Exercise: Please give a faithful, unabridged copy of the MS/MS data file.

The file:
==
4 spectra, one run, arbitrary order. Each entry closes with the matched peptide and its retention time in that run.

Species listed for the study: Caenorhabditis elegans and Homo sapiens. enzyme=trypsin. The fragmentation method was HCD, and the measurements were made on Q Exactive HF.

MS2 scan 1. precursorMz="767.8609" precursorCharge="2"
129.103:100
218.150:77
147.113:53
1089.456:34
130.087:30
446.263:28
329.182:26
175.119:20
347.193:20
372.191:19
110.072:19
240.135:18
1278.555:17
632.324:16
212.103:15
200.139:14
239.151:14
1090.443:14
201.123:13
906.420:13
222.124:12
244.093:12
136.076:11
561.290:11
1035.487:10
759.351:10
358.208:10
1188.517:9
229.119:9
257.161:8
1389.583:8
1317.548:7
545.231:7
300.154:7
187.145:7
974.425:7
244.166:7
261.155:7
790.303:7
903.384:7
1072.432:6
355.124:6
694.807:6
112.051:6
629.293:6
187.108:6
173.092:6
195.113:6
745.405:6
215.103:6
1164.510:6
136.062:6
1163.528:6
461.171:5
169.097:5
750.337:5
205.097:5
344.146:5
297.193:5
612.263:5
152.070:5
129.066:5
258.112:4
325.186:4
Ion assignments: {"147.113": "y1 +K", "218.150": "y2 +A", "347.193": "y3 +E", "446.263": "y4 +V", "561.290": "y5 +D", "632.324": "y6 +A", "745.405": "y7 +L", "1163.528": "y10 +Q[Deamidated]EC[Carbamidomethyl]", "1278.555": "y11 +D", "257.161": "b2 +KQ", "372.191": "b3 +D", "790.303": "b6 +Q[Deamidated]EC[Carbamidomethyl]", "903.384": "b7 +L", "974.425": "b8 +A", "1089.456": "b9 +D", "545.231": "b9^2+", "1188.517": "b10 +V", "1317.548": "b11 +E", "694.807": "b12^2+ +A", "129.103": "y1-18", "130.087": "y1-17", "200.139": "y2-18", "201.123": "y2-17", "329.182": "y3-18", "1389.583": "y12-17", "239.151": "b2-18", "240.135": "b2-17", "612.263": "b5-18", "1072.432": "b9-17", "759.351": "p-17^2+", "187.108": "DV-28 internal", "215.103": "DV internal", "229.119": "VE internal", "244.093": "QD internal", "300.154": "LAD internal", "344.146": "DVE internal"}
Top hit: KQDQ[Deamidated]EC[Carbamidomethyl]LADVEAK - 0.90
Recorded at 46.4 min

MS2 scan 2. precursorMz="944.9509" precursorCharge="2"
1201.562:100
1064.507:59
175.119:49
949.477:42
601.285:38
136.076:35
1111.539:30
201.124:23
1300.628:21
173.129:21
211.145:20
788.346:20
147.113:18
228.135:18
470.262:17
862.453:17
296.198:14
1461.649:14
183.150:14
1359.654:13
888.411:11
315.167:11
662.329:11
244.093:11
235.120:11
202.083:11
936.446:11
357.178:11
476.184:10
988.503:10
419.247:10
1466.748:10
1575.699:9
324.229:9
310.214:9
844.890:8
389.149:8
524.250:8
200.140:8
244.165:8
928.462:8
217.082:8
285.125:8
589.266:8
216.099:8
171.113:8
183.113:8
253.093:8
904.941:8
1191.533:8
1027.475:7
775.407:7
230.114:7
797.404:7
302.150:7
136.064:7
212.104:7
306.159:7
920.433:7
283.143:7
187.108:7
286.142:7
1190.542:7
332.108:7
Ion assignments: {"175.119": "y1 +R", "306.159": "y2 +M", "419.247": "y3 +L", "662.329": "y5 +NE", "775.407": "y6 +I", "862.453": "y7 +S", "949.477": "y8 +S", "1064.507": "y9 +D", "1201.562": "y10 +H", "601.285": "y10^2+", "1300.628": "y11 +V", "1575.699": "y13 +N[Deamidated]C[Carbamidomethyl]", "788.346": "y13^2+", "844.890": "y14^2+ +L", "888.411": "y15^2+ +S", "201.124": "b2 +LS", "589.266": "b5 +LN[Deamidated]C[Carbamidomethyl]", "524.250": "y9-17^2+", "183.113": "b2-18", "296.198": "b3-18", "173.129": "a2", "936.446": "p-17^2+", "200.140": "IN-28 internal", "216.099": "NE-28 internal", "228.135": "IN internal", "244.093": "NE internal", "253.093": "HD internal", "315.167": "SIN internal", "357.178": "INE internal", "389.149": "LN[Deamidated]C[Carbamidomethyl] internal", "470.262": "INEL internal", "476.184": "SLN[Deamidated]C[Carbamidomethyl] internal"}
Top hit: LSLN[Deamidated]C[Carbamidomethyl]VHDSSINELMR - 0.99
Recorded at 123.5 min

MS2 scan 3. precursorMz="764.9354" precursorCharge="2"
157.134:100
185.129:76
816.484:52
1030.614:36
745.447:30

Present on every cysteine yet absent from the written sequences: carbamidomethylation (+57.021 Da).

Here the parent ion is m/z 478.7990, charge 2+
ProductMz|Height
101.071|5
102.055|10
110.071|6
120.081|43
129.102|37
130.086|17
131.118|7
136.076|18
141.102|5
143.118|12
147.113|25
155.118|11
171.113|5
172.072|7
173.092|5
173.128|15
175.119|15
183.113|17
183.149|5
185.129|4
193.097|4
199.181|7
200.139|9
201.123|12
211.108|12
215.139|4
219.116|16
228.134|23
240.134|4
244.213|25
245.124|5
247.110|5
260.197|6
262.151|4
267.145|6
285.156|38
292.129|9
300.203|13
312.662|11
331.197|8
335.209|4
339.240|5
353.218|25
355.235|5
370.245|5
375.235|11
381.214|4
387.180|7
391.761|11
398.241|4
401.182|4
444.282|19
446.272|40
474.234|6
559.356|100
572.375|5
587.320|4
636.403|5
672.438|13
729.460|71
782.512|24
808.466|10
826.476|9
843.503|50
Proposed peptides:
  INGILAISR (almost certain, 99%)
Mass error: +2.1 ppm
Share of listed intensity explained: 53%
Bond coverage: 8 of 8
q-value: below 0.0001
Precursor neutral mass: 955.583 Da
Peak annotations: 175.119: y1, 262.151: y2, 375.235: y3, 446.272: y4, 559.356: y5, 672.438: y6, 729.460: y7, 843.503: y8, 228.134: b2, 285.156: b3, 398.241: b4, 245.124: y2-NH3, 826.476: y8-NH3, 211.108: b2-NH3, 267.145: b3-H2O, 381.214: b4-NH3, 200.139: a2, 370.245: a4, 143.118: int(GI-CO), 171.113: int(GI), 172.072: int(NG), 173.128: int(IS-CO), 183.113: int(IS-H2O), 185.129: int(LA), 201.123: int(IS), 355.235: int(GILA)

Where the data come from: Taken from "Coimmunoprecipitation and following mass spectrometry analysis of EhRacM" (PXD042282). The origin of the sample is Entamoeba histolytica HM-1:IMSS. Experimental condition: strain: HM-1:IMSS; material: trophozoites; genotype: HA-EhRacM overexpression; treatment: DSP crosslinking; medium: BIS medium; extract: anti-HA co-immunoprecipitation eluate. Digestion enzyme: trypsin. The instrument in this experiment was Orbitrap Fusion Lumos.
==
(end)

4 spectra, one run, arbitrary order. Each entry closes with the matched peptide and its retention time in that run.

Species listed for the study: Caenorhabditis elegans and Homo sapiens. enzyme=trypsin. The fragmentation method was HCD, and the measurements were made on Q Exactive HF.

MS2 scan 1. precursorMz="767.8609" precursorCharge="2"
129.103:100
218.150:77
147.113:53
1089.456:34
130.087:30
446.263:28
329.182:26
175.119:20
347.193:20
372.191:19
110.072:19
240.135:18
1278.555:17
632.324:16
212.103:15
200.139:14
239.151:14
1090.443:14
201.123:13
906.420:13
222.124:12
244.093:12
136.076:11
561.290:11
1035.487:10
759.351:10
358.208:10
1188.517:9
229.119:9
257.161:8
1389.583:8
1317.548:7
545.231:7
300.154:7
187.145:7
974.425:7
244.166:7
261.155:7
790.303:7
903.384:7
1072.432:6
355.124:6
694.807:6
112.051:6
629.293:6
187.108:6
173.092:6
195.113:6
745.405:6
215.103:6
1164.510:6
136.062:6
1163.528:6
461.171:5
169.097:5
750.337:5
205.097:5
344.146:5
297.193:5
612.263:5
152.070:5
129.066:5
258.112:4
325.186:4
Ion assignments: {"147.113": "y1 +K", "218.150": "y2 +A", "347.193": "y3 +E", "446.263": "y4 +V", "561.290": "y5 +D", "632.324": "y6 +A", "745.405": "y7 +L", "1163.528": "y10 +Q[Deamidated]EC[Carbamidomethyl]", "1278.555": "y11 +D", "257.161": "b2 +KQ", "372.191": "b3 +D", "790.303": "b6 +Q[Deamidated]EC[Carbamidomethyl]", "903.384": "b7 +L", "974.425": "b8 +A", "1089.456": "b9 +D", "545.231": "b9^2+", "1188.517": "b10 +V", "1317.548": "b11 +E", "694.807": "b12^2+ +A", "129.103": "y1-18", "130.087": "y1-17", "200.139": "y2-18", "201.123": "y2-17", "329.182": "y3-18", "1389.583": "y12-17", "239.151": "b2-18", "240.135": "b2-17", "612.263": "b5-18", "1072.432": "b9-17", "759.351": "p-17^2+", "187.108": "DV-28 internal", "215.103": "DV internal", "229.119": "VE internal", "244.093": "QD internal", "300.154": "LAD internal", "344.146": "DVE internal"}
Top hit: KQDQ[Deamidated]EC[Carbamidomethyl]LADVEAK - 0.90
Recorded at 46.4 min

MS2 scan 2. precursorMz="944.9509" precursorCharge="2"
1201.562:100
1064.507:59
175.119:49
949.477:42
601.285:38
136.076:35
1111.539:30
201.124:23
1300.628:21
173.129:21
211.145:20
788.346:20
147.113:18
228.135:18
470.262:17
862.453:17
296.198:14
1461.649:14
183.150:14
1359.654:13
888.411:11
315.167:11
662.329:11
244.093:11
235.120:11
202.083:11
936.446:11
357.178:11
476.184:10
988.503:10
419.247:10
1466.748:10
1575.699:9
324.229:9
310.214:9
844.890:8
389.149:8
524.250:8
200.140:8
244.165:8
928.462:8
217.082:8
285.125:8
589.266:8
216.099:8
171.113:8
183.113:8
253.093:8
904.941:8
1191.533:8
1027.475:7
775.407:7
230.114:7
797.404:7
302.150:7
136.064:7
212.104:7
306.159:7
920.433:7
283.143:7
187.108:7
286.142:7
1190.542:7
332.108:7
Ion assignments: {"175.119": "y1 +R", "306.159": "y2 +M", "419.247": "y3 +L", "662.329": "y5 +NE", "775.407": "y6 +I", "862.453": "y7 +S", "949.477": "y8 +S", "1064.507": "y9 +D", "1201.562": "y10 +H", "601.285": "y10^2+", "1300.628": "y11 +V", "1575.699": "y13 +N[Deamidated]C[Carbamidomethyl]", "788.346": "y13^2+", "844.890": "y14^2+ +L", "888.411": "y15^2+ +S", "201.124": "b2 +LS", "589.266": "b5 +LN[Deamidated]C[Carbamidomethyl]", "524.250": "y9-17^2+", "183.113": "b2-18", "296.198": "b3-18", "173.129": "a2", "936.446": "p-17^2+", "200.140": "IN-28 internal", "216.099": "NE-28 internal", "228.135": "IN internal", "244.093": "NE internal", "253.093": "HD internal", "315.167": "SIN internal", "357.178": "INE internal", "389.149": "LN[Deamidated]C[Carbamidomethyl] internal", "470.262": "INEL internal", "476.184": "SLN[Deamidated]C[Carbamidomethyl] internal"}
Top hit: LSLN[Deamidated]C[Carbamidomethyl]VHDSSINELMR - 0.99
Recorded at 123.5 min

MS2 scan 3. precursorMz="764.9354" precursorCharge="2"
157.134:100
185.129:76
816.484:52
1030.614:36
745.447:30

Present on every cysteine yet absent from the written sequences: carbamidomethylation (+57.021 Da).

Here the parent ion is m/z 478.7990, charge 2+
ProductMz|Height
101.071|5
102.055|10
110.071|6
120.081|43
129.102|37
130.086|17
131.118|7
136.076|18
141.102|5
143.118|12
147.113|25
155.118|11
171.113|5
172.072|7
173.092|5
173.128|15
175.119|15
183.113|17
183.149|5
185.129|4
193.097|4
199.181|7
200.139|9
201.123|12
211.108|12
215.139|4
219.116|16
228.134|23
240.134|4
244.213|25
245.124|5
247.110|5
260.197|6
262.151|4
267.145|6
285.156|38
292.129|9
300.203|13
312.662|11
331.197|8
335.209|4
339.240|5
353.218|25
355.235|5
370.245|5
375.235|11
381.214|4
387.180|7
391.761|11
398.241|4
401.182|4
444.282|19
446.272|40
474.234|6
559.356|100
572.375|5
587.320|4
636.403|5
672.438|13
729.460|71
782.512|24
808.466|10
826.476|9
843.503|50
Proposed peptides:
  INGILAISR (almost certain, 99%)
Mass error: +2.1 ppm
Share of listed intensity explained: 53%
Bond coverage: 8 of 8
q-value: below 0.0001
Precursor neutral mass: 955.583 Da
Peak annotations: 175.119: y1, 262.151: y2, 375.235: y3, 446.272: y4, 559.356: y5, 672.438: y6, 729.460: y7, 843.503: y8, 228.134: b2, 285.156: b3, 398.241: b4, 245.124: y2-NH3, 826.476: y8-NH3, 211.108: b2-NH3, 267.145: b3-H2O, 381.214: b4-NH3, 200.139: a2, 370.245: a4, 143.118: int(GI-CO), 171.113: int(GI), 172.072: int(NG), 173.128: int(IS-CO), 183.113: int(IS-H2O), 185.129: int(LA), 201.123: int(IS), 355.235: int(GILA)

Where the data come from: Taken from "Coimmunoprecipitation and following mass spectrometry analysis of EhRacM" (PXD042282). The origin of the sample is Entamoeba histolytica HM-1:IMSS. Experimental condition: strain: HM-1:IMSS; material: trophozoites; genotype: HA-EhRacM overexpression; treatment: DSP crosslinking; medium: BIS medium; extract: anti-HA co-immunoprecipitation eluate. Digestion enzyme: trypsin. The instrument in this experiment was Orbitrap Fusion Lumos.